founded the topical area of pharmacokinetics. At age 34, Ken became the youngest person ever to hold an endowed chair at Cornell University—the Walter R. Read Professorship of Chemical Engineering. There he also was director of the School of Chemical Engineering (1970–1975). In 1976, Ken joined the University of Delaware as the Unidel Professor of Biomedical and Chemical Engineering. He remained at Delaware until, owing to health issues, he retired in 1997. He served as department chairman of chemical engineering (1978–1982) and as acting director of the Center for Catalytic Science and Technology (1983–1984).
Ken’s primary research interests were in the areas of chemical reaction engineering and applications to pharmacology and toxicology, resulting in more than 100 journal articles and two textbooks. His scholarly productivity was recognized with many awards, including the IIT Distinguished Alumni Award (1996) and several American Institute of Chemical Engineers (AIChE) awards: fellow (1987), Professional Progress (1976), Institute Lecture (1982), and Wilhelm Award (1987). He received the Ebert Prize from the Academy of Pharmaceutical Sciences (1972), became a fellow of the American Association for the Advancement of Science (AAAS; 1980), and was elected to the National Academy of Engineering (1988). Ken was also active in professional service for the AIChE: he was elected director (1972–1974), selected as program committee chairman (1978), and was session chairman for many sessions. For the American Chemical Society he was on the Awards Committee and the editorial board of the Industrial & Engineering Chemistry Annual Research Review and was an associate editor of the Advances in Chemistry series. He also was associate editor of Advances in Chemical Engineering (Elsevier), volumes 12 (1982) through 23 (1996). He was chairman of the First and cochairman of the Ninth International Symposium on Reactor Engineering. He also served as chairman of the Council for Chemical Research (1985).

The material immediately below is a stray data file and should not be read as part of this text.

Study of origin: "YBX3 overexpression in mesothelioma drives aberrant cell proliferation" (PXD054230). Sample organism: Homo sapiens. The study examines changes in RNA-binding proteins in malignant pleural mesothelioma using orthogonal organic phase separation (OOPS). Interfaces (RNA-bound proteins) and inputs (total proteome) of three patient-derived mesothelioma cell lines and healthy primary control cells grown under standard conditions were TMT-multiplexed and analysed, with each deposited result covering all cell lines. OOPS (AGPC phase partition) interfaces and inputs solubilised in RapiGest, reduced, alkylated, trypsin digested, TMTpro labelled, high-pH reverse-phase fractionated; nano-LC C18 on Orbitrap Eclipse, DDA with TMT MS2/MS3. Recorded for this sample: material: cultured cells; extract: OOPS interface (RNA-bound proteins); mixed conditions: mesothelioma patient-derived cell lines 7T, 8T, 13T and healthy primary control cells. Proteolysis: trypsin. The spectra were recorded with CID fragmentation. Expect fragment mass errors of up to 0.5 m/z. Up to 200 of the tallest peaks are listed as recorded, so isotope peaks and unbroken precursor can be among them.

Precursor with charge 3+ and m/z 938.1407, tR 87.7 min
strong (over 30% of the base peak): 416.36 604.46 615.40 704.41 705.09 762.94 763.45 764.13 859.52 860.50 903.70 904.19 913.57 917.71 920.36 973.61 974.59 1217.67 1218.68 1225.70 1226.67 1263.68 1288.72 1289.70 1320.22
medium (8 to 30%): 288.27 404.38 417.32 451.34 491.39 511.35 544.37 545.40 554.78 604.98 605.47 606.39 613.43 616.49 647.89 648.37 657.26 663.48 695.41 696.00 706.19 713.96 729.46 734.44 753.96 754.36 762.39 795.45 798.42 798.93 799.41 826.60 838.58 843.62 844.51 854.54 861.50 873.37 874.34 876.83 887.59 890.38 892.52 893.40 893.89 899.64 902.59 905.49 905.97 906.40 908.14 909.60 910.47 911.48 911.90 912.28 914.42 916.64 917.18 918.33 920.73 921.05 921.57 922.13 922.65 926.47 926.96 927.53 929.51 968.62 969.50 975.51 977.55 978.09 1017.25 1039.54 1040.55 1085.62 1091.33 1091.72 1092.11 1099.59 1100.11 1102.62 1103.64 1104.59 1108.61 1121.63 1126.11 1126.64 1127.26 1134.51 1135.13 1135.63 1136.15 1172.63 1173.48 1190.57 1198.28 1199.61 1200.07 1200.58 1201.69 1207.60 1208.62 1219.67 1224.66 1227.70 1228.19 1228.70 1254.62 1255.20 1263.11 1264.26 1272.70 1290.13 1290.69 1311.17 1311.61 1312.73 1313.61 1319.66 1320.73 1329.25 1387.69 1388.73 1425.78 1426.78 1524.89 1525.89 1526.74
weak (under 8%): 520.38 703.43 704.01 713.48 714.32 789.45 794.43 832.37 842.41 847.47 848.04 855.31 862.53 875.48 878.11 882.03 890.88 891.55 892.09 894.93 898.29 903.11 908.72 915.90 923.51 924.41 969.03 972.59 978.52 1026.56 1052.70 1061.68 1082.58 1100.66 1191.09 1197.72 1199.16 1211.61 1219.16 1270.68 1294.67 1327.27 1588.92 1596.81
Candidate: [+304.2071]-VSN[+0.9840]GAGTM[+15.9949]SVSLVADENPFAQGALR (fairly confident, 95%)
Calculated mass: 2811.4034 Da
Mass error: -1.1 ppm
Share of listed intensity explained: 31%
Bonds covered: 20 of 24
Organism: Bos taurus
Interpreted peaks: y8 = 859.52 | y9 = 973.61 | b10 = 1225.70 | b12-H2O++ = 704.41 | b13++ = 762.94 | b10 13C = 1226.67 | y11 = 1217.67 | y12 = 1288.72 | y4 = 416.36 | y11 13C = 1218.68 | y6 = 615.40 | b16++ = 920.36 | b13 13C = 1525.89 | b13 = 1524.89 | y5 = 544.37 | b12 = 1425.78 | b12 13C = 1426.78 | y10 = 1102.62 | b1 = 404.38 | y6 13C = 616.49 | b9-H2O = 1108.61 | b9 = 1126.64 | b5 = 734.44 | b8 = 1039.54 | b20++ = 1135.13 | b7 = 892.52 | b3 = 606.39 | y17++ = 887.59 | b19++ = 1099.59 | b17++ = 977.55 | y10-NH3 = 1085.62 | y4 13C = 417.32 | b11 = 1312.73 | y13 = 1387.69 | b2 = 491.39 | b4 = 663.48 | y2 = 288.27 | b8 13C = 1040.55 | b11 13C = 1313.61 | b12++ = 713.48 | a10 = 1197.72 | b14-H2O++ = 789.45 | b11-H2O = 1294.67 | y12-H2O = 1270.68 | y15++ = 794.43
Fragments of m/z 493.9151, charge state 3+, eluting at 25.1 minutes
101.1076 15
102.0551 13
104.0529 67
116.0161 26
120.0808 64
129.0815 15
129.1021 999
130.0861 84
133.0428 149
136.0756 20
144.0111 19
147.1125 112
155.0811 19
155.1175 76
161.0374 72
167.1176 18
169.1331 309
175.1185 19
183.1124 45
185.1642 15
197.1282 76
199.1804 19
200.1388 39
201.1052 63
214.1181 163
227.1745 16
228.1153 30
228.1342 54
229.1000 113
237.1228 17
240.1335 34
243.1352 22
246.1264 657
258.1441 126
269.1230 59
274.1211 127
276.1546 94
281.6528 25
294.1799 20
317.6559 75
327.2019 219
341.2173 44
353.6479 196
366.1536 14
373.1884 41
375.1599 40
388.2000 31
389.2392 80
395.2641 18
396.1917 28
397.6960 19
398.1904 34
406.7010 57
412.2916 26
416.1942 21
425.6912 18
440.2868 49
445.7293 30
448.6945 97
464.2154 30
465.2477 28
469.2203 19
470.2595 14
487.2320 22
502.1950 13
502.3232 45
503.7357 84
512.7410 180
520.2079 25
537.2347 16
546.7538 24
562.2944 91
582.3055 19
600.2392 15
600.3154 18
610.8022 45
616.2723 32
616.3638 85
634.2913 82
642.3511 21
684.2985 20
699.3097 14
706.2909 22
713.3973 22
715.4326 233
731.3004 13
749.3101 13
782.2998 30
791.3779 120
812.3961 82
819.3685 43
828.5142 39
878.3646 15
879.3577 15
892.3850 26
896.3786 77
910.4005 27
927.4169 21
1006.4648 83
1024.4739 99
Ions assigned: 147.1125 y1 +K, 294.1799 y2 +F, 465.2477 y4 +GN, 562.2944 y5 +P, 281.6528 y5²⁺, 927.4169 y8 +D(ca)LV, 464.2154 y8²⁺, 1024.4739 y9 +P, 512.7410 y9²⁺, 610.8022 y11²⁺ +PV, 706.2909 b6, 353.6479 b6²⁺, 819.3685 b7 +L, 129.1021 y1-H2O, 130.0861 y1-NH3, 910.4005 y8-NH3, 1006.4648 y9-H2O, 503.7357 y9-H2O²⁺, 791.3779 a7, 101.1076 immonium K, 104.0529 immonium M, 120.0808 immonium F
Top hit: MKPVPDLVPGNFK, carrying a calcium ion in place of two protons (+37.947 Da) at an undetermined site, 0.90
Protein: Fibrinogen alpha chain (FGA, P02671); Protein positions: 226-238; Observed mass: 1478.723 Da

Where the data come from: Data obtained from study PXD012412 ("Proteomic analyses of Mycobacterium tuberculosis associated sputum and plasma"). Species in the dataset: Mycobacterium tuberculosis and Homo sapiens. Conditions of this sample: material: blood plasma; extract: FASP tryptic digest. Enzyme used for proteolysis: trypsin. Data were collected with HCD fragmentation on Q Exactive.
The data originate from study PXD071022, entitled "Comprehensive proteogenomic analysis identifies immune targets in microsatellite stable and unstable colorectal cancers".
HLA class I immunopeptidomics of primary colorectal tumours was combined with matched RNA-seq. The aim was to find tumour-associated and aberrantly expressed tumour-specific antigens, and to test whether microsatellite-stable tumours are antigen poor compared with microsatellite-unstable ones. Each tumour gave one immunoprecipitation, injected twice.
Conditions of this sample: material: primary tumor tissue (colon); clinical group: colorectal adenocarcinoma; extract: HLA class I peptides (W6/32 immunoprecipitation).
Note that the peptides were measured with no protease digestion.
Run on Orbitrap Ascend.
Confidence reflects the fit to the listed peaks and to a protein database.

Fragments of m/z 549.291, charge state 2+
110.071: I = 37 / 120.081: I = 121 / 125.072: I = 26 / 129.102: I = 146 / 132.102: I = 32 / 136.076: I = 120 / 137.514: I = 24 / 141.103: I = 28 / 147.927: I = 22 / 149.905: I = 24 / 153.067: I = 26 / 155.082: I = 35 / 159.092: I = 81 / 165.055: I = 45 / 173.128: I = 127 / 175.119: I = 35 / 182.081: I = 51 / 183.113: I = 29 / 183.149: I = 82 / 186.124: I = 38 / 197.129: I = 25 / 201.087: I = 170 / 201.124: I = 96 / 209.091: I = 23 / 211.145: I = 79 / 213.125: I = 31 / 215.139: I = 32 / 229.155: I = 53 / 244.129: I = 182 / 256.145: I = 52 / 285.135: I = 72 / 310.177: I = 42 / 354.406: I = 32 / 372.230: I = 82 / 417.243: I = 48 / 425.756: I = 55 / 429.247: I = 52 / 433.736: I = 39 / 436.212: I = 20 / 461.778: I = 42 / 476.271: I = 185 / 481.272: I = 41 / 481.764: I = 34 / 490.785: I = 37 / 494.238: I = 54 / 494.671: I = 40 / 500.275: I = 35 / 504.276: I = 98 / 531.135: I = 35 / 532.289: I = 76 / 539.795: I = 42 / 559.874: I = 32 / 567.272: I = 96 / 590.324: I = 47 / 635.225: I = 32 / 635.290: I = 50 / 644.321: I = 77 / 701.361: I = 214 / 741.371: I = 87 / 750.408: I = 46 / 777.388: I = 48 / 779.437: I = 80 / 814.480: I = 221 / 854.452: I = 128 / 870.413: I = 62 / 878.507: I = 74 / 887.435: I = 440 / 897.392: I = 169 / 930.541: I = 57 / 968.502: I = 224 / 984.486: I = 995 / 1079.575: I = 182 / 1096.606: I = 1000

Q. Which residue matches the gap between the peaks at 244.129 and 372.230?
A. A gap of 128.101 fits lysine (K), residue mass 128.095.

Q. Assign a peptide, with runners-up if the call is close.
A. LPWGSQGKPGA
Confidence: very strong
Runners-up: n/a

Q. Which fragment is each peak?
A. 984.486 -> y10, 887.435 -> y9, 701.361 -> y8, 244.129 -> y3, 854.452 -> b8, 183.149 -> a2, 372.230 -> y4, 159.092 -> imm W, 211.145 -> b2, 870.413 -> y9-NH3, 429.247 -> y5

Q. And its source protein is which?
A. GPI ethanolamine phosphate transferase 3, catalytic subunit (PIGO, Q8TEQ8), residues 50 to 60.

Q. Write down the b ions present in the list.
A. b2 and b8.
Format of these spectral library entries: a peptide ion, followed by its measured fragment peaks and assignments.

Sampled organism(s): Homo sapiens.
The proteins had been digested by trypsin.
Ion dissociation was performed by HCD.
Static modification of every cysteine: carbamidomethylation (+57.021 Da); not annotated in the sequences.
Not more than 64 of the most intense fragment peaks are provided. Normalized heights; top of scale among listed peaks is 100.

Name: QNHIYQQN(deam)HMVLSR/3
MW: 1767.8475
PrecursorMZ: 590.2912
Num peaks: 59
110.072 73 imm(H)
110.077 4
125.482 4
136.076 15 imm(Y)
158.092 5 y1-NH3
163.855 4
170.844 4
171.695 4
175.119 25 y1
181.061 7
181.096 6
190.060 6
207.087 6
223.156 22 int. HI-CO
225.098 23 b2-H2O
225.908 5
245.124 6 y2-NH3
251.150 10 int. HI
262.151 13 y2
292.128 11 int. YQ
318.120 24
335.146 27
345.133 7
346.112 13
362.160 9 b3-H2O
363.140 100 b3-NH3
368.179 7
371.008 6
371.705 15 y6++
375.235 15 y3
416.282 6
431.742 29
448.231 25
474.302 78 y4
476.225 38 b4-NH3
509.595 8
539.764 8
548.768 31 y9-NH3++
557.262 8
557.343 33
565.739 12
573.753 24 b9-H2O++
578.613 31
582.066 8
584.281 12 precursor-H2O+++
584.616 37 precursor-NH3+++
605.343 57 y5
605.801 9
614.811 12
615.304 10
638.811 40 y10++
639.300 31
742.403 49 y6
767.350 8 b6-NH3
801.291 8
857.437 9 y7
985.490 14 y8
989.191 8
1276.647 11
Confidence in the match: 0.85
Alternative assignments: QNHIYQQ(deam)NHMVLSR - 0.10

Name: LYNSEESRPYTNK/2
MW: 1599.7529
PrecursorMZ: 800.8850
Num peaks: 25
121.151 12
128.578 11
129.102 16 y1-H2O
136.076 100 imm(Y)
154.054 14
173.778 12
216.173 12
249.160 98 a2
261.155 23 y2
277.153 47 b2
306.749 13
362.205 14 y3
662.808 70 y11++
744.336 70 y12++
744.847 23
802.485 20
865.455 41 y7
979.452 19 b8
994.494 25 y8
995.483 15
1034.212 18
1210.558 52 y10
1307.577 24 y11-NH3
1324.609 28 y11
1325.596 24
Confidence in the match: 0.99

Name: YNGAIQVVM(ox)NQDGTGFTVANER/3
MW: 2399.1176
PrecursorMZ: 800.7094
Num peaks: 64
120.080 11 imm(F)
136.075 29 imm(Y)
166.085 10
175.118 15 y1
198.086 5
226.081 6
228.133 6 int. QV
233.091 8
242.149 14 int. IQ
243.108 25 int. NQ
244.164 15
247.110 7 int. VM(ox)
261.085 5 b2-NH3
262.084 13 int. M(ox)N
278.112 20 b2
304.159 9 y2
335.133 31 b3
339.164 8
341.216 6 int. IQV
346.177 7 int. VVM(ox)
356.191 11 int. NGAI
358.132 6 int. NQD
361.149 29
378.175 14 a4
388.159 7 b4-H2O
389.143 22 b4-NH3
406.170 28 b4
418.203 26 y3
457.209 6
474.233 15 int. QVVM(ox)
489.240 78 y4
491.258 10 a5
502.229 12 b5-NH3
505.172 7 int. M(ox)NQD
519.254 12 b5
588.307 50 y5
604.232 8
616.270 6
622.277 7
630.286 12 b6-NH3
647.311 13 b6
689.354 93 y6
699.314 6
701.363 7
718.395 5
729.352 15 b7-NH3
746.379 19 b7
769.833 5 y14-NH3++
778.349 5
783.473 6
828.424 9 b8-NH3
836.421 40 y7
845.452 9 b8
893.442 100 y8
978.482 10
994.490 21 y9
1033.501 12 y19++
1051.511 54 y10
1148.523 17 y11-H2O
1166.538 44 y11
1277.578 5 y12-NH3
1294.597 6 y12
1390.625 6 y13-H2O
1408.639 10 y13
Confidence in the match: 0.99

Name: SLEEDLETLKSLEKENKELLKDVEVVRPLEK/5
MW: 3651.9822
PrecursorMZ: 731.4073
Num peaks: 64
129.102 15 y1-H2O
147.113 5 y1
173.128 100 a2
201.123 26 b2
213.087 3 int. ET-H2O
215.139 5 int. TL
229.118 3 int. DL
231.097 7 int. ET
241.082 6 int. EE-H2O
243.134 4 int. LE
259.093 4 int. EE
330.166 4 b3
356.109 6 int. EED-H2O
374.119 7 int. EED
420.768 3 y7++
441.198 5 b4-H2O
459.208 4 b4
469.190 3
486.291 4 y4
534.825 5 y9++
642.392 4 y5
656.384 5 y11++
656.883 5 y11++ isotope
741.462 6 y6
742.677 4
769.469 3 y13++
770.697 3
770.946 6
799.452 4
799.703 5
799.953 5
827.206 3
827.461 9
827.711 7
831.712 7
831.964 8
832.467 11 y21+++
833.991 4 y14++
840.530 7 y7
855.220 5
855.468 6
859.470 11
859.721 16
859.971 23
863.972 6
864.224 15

Ken’s skills in mathematical model building led to significant and enduring consulting collaborations, particularly with Bob Dedrick at NIH and with many individuals at Exxon. His